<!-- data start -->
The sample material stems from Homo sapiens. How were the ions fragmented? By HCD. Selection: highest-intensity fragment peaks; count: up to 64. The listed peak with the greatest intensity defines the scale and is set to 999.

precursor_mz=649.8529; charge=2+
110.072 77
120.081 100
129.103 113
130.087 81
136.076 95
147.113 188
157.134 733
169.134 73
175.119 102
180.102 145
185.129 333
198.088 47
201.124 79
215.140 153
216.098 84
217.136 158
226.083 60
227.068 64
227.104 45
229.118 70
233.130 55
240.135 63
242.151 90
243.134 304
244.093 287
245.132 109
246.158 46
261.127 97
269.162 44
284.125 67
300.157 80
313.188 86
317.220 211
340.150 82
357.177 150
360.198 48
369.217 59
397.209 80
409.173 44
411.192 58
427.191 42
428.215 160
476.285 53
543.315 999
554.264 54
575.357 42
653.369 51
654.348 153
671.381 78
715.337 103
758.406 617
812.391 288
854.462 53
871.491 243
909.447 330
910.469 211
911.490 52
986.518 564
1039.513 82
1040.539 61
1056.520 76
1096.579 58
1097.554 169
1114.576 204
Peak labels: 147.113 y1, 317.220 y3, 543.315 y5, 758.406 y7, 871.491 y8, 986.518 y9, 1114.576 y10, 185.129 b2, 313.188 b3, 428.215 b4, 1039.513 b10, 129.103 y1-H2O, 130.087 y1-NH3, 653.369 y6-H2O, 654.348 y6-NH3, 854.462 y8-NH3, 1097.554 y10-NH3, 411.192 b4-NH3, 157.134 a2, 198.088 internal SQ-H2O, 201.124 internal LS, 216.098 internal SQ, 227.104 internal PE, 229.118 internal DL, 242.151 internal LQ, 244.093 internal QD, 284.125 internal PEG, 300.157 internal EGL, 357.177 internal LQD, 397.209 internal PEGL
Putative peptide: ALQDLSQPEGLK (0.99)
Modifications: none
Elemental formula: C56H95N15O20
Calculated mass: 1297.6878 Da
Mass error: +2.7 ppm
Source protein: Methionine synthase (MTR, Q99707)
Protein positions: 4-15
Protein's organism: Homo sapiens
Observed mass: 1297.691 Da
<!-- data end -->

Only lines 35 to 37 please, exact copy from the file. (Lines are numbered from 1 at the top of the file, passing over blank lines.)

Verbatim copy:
317.220 211
340.150 82
357.177 150